Christiaan Bernhardus Hardenberg obtained the degree Master of Arts (MA) in entomology at the University of Wisconsin. A comprehensive paper that was probably based on his masters dissertation, "Comparative studies in the trophi of the Scarabaeidae", was published in the Transactions of the Wisconsin Academy of Sciences, Arts and Letters (1907, 55p). He was subsequently employed by the United States Bureau of Entomology and contributed a paper on "The cranberry insects of Wisconsin" to the Bulletin of the Wisconsin Agricultural Experiment Station (1908, 23p).
In February 1910 Hardenberg was appointed government entomologist of the Transvaal Colony, succeeding C.W. Howard*. Following the formation of the Union of South Africa a few months later, the designation of his post was changed in February 1913 to entomologist in the Division of Entomology, Department of Agriculture, under C.P. Lounsbury*. During his first few years in South Africa he was stationed in Pretoria and from February 1911 to August 1915 contributed papers, exhibitions or demonstrations at 13 separate meetings of the Transvaal Biological Society. He served as honorary secretary of the society in 1911, and as president in 1912. When the society amalgamated with the South African Ornithologists' Union in 1916 to form the South African Biological Society, he became a foundation member of the latter. During 1911-1913 he also wrote three articles on insect pests for the Agricultural Journal of the Union of South Africa.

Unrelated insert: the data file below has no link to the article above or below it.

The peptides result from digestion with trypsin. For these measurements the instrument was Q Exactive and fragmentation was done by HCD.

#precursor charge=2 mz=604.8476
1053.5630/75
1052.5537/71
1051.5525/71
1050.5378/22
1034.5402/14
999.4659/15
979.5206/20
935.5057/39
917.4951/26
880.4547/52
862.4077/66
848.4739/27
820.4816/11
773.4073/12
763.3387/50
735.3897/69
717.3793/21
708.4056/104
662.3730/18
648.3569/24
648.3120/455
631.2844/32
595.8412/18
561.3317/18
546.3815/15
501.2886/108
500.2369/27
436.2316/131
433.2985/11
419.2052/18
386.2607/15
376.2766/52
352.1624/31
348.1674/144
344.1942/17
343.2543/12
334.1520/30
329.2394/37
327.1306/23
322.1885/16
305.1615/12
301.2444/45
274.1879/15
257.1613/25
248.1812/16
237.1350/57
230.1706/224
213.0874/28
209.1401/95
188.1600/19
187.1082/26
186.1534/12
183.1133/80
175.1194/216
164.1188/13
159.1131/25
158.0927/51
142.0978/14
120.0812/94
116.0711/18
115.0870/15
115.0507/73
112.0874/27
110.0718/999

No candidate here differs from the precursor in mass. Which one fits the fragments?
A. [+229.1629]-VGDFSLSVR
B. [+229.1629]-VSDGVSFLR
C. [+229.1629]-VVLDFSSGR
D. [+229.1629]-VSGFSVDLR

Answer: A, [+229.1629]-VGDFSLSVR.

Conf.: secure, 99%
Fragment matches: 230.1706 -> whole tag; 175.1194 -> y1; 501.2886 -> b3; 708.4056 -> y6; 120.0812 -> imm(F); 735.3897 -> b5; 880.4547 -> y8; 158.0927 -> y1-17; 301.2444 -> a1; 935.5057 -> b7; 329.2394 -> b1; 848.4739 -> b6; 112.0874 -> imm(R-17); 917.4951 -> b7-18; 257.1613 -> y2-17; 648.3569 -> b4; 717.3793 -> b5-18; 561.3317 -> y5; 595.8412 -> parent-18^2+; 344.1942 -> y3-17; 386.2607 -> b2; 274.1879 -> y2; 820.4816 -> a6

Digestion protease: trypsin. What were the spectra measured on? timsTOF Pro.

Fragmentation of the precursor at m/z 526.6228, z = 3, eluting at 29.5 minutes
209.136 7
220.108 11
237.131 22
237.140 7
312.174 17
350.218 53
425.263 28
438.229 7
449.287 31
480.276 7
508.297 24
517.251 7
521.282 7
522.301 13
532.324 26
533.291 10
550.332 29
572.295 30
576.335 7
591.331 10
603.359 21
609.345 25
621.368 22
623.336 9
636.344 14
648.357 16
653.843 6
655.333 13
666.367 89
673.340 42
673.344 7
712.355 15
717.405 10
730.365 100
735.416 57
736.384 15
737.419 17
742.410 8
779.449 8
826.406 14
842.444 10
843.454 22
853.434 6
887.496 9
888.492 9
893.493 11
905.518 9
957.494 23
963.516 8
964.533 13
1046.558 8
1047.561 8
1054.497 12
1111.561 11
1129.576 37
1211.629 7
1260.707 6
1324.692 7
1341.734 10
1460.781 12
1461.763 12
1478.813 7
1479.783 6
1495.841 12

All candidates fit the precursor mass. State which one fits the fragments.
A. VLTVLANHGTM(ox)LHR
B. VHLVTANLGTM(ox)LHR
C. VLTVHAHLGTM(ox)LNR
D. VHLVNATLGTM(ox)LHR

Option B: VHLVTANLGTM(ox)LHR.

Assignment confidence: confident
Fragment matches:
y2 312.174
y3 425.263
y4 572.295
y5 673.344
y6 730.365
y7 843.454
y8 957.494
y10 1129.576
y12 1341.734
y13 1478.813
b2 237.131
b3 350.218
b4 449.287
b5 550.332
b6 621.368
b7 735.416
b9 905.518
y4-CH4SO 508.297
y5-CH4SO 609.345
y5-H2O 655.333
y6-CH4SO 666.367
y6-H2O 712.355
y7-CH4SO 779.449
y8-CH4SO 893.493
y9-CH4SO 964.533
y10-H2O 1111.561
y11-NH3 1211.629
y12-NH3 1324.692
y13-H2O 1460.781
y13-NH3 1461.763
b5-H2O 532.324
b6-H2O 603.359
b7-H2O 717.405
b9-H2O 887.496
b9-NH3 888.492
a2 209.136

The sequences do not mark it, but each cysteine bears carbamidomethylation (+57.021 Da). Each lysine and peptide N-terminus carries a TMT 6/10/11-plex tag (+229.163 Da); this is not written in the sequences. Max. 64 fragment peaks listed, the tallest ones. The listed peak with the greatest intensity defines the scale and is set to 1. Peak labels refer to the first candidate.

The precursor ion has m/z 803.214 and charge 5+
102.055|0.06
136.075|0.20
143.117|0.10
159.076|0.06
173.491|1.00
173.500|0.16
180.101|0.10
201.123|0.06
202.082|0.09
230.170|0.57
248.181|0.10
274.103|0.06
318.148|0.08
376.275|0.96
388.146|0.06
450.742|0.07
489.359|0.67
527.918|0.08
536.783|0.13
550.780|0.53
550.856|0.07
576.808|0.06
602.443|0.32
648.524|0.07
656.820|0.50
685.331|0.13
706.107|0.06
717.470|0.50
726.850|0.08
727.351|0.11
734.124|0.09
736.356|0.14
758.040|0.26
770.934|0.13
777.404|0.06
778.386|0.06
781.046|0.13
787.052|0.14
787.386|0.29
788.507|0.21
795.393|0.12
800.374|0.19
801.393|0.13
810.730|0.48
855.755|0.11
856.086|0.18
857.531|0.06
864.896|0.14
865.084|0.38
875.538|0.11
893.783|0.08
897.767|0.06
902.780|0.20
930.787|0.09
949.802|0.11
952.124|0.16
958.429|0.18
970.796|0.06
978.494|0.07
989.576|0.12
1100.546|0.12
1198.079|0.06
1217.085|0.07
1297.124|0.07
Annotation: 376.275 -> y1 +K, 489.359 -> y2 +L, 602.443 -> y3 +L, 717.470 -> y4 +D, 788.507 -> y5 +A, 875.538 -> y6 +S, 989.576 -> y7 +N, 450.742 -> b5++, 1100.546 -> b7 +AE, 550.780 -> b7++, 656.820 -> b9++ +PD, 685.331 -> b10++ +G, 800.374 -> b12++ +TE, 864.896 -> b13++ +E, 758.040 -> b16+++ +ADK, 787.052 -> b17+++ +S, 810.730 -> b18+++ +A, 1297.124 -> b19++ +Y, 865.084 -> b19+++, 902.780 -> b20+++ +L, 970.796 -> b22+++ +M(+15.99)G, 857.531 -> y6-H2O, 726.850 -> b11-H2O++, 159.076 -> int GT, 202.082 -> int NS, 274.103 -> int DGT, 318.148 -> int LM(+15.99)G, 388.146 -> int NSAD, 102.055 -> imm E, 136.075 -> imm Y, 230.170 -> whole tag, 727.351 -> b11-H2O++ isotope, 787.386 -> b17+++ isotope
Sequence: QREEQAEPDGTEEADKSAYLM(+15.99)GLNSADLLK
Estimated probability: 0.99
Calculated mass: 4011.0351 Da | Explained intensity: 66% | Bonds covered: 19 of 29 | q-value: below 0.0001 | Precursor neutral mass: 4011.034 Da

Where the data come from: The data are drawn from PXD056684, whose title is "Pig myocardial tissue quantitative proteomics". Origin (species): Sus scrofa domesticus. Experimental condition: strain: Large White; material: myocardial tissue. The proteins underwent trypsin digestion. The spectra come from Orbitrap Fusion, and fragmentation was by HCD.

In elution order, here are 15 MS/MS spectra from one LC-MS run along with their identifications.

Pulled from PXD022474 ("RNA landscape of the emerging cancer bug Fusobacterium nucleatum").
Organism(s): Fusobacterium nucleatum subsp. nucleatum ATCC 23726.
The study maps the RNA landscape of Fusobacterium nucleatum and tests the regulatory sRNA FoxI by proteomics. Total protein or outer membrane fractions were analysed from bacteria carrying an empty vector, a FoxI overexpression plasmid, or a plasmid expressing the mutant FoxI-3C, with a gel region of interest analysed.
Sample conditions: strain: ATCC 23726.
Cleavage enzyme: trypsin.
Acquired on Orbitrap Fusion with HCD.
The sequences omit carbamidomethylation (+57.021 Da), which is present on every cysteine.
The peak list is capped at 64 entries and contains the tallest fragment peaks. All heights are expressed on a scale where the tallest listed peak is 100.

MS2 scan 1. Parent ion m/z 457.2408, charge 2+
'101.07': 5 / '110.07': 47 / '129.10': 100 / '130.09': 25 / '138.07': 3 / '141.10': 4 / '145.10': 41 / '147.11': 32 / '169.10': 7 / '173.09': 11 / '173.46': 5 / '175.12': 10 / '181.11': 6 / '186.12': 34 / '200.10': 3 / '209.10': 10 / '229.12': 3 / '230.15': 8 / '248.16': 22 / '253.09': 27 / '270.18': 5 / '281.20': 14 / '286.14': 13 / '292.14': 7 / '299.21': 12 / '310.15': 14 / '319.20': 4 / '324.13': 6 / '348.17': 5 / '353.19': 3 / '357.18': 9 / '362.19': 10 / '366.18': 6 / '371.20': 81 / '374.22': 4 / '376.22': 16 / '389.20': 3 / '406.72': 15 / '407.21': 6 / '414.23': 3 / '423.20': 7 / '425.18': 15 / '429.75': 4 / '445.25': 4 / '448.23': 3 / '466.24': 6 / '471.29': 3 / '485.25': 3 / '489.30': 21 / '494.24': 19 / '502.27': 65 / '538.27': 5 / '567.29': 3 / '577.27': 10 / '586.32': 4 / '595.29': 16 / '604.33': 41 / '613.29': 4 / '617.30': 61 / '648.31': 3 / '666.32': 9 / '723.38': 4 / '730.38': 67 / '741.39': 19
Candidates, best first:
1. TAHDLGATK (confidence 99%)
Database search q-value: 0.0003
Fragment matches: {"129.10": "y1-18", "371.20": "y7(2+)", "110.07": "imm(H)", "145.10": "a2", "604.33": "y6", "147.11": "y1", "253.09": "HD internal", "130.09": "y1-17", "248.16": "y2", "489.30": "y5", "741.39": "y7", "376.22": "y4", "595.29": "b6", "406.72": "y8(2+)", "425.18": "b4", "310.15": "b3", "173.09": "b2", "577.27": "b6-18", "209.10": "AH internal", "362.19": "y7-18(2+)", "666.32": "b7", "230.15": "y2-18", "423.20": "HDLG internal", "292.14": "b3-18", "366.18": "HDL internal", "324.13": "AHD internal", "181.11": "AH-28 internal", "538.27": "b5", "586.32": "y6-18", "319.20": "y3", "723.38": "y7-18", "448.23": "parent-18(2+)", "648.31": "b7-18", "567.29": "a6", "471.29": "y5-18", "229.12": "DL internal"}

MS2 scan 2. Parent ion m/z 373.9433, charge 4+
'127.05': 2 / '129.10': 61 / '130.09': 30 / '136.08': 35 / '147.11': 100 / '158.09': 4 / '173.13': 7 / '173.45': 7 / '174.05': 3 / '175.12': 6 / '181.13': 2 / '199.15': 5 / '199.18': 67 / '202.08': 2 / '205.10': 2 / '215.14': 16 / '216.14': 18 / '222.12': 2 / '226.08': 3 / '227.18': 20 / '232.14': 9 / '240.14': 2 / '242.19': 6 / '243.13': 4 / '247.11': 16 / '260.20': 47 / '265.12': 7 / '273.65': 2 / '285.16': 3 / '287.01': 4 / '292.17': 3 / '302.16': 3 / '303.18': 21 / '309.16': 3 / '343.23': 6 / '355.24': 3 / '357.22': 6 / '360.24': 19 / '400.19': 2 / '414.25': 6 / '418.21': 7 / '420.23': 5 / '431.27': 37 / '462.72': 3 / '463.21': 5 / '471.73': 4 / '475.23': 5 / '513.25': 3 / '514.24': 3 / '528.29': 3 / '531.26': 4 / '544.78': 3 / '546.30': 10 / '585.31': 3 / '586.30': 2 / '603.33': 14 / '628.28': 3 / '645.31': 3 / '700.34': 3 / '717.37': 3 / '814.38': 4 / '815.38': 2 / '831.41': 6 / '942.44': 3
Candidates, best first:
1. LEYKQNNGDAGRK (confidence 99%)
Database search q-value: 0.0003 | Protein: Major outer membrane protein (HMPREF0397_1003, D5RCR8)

From 1913 Hardenberg was in charge of wattle insect investigations, with headquarters at New Hanover, Natal. He published his findings in a comprehensive paper on "South African bagworms; their transformation, life history, and economic importance", in the Annals of the Natal Museum (Part 1: 1917, Vol. 3(3), pp. 619-686; Part 2: 1919, Vol. 4(1), pp. 143-228), and in Some insects injurious to the black wattle, Acacia mollissima Wild; a report of the work at the field station for the study of wattle insects at New Hanover, Natal, 1913-1917 (Department of Agriculture, Bulletin No. 1, 1918). In addition he discussed the effect of the then current methods of wattle growing on the insect problem in an unpublished paper read before the South African Association for the Advancement of Science in 1916, and in an article in the South African Journal of Natural History in 1920. Other articles by him in this journal dealt with "The study of South African caterpillars" (1919) and "The developmental stages of the brown locust" (1925). He also described a trap-door caterpillar (family Hepialidae) in the Records of the Albany Museum (1919).
Having completed his investigations in Natal, Hardenberg was posted to Johannesburg (1918) and Rita (near present Polokwane, 1919). In 1920 he moved to Lorenco Marques (now Maputo) to take up an appointment as government entomologist of Mozambique. He described his work and experiences there in "Economic entomology in Mozambique and its problems" (South African Journal of Science, 1922, Vol. 19, pp. 285-291). In 1925 he attended an agricultural conference in Maputo, where he spoke on the protection of cotton cultivation.
Hardenberg became a member of the South African Association for the Advancement of Science in 1916 and by 1917 was a member also of the Royal Society of South Africa. He was married to Sigrid Fjoslien, who was also a graduate of the University of Wisconsin.